REVEALED: THE DUMBING DOWN OF TEXAS’ PUBLIC SCHOOLS

Dec 28, 2013 by

dumb“Revealed: The Dumbing Down of Texas’ Public Schools”

By Donna Garner

12.27.13

 

Under HB 5  and HB 866 (passed by the last legislative session), Texas’ high school graduates will no longer be required to take both World History and World Geography.  They also will not be required to take the capstone course in English which is English IV.  Neither will all Texas graduates be required to take Algebra II and higher-level math and science courses. Not requiring these courses will send our Texas students out into the world bereft of basic foundational knowledge that will plague them the rest of their lives not to mention the fact that Texas public school graduates will go into college and/or careers with a shallow academic degree.  

 

I tried desperately before, after, and during the 83rd Legislative Session to get people to listen to my concerns about dropping the 4 x 4 graduation plan and gutting the individual student and teacher accountability at each grade level/course level.  Now the Texas State Board of Education, the Texas Education Agency, and local school districts are stuck trying to implement HB 5 which mucks up every public school in Texas.

 

I stand by my comments; and as each day passes, more Texans are beginning to see the damage that HB 5 is doing.  Here is what I said on 6.17.13 – “For the Historical Record: Texas Will Rue This Day” —  http://educationviews.org/for-the-historical-record-texas-will-rue-this-day/

 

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12.26.13 – Dallas Morning News

 

http://www.dallasnews.com/news/education/headlines/20131226-texas-high-school-teachers-fight-plan-to-scale-back-social-studies.ece

 

 

Texas high school teachers fight plan to scale back social studies

By Wendy Hundley

Staff Writer

whundley@dallasnews.com

 

Excerpts from this article:

 

As state officials work out details for implementing the education reforms outlined in House Bill 5, a small but significant backlash is beginning in area school districts.

 

High school teachers are asking state and local officials to restore the requirement for four credits of social studies that was scaled back to three under the proposed graduation plan.

 

“Social studies provides a training ground for 21st-century skills,” Amy Harp, a Lewisville High School government and U.S. history teacher, said earlier this month when she addressed the Lewisville ISD school board.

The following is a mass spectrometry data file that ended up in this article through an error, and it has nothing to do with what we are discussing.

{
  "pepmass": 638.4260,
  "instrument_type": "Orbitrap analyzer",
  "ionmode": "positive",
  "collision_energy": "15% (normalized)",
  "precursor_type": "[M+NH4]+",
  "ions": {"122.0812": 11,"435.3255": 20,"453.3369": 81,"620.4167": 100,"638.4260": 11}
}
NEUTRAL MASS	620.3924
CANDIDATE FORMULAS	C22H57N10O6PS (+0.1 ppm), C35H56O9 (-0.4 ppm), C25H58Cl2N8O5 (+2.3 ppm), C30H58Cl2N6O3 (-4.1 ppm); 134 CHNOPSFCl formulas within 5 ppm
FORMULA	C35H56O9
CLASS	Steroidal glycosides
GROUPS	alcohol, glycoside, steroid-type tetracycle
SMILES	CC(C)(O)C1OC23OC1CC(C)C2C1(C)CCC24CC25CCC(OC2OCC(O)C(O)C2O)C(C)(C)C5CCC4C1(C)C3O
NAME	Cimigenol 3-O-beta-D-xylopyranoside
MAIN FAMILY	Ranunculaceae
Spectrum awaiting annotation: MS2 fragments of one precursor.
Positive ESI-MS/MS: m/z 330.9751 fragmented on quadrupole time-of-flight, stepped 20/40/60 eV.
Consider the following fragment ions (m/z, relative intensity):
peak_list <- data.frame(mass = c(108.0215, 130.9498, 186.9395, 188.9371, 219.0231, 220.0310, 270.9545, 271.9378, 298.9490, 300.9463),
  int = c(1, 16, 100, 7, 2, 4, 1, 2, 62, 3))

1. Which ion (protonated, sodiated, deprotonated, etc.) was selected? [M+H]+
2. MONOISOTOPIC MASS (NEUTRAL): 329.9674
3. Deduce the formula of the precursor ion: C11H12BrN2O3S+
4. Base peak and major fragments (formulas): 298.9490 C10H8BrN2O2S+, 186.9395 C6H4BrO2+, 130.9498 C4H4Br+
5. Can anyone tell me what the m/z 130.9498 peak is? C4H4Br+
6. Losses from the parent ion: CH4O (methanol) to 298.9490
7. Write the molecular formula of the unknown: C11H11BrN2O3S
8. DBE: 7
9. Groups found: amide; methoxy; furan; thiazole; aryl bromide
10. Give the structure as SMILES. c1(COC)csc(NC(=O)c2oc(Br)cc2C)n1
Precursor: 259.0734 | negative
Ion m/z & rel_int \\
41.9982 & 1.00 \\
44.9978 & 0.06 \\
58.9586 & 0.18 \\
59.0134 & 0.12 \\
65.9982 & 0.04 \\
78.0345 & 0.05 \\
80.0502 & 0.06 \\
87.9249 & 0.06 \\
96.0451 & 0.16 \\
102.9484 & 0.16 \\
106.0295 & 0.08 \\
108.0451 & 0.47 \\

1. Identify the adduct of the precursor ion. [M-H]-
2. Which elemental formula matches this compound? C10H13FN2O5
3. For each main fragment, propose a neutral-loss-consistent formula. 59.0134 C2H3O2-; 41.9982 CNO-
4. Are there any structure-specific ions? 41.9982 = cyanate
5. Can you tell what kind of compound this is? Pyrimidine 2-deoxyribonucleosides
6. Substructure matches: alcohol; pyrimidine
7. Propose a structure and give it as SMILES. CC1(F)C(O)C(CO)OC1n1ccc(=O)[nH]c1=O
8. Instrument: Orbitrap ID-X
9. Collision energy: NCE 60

She was one of four LISD teachers who asked the board to require both world history and world geography for high school students.

 

Such requests are coming at a time when school districts throughout Texas are preparing to revamp their high school curriculums to comply with the new education law that is intended to enhance local control and give students more flexibility.

 

The legislation eliminated the “four-by-four” plan that required most high school students to take four classes each of English, math, science and social studies, plus some other courses.

 

It [H. B. 5 graduation plan] requires only three social studies credits for all new graduation tracks: the 22-credit “foundation” diploma as well as the 26-credit “foundation, plus endorsements” and “distinguished level of achievement” diplomas.

 

… “We are concerned about the diminishing of civic education,” said Francis, who is the K-12 social studies coordinator for the Mansfield school district.

 

Despite her concerns, she said, Mansfield officials are recommending a 25-credit graduation plan that includes only three social studies credits. “I was overruled,” Francis said.

 

It’s unclear how many educators are following the lead of the Lewisville ISD teachers in taking their concerns directly to school board members.

 

The LISD teachers told trustees that world history and world geography help young minds develop critical thinking and writing skills and that both courses are necessary in today’s global economy.

 

Generally, world geography is a freshman class and sophomores take world history. Under the proposed rules, students will choose between the two courses.

 

“Just because they both have the word world in them doesn’t mean they can be substituted for one another,” said Erika Lowery, who teaches at the Lewisville High School Harmon Campus.

She said one provides an understanding of geography while the other gives students the necessary historical prospective to understand current events.

 

Members [Lewisville School Board] agreed that English IV and speech should be options for students, not required courses.

 

But they were split on whether or not to require Algebra II, world history and world geography.

 

The State Board of Education is slated to finalize graduation requirements in January. The Texas Education Agency (www.tea.state.tx.us) is accepting public comments on the proposals

 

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Donna Garner

Wgarner1@hot.rr.com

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